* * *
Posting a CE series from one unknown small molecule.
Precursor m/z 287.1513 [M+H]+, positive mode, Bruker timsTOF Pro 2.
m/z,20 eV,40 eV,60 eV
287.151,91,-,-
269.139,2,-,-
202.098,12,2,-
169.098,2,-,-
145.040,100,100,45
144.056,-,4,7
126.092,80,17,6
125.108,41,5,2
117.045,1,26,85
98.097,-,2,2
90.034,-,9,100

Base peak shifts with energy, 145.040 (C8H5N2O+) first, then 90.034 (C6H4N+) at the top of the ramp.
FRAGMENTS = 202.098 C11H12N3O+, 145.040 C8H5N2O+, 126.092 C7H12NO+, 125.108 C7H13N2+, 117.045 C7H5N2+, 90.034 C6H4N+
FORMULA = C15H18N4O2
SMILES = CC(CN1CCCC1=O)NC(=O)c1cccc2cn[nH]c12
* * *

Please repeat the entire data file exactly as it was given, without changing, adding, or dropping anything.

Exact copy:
Posting a CE series from one unknown small molecule.
Precursor m/z 287.1513 [M+H]+, positive mode, Bruker timsTOF Pro 2.
m/z,20 eV,40 eV,60 eV
287.151,91,-,-
269.139,2,-,-
202.098,12,2,-
169.098,2,-,-
145.040,100,100,45
144.056,-,4,7
126.092,80,17,6
125.108,41,5,2
117.045,1,26,85
98.097,-,2,2
90.034,-,9,100

Base peak shifts with energy, 145.040 (C8H5N2O+) first, then 90.034 (C6H4N+) at the top of the ramp.
FRAGMENTS = 202.098 C11H12N3O+, 145.040 C8H5N2O+, 126.092 C7H12NO+, 125.108 C7H13N2+, 117.045 C7H5N2+, 90.034 C6H4N+
FORMULA = C15H18N4O2
SMILES = CC(CN1CCCC1=O)NC(=O)c1cccc2cn[nH]c12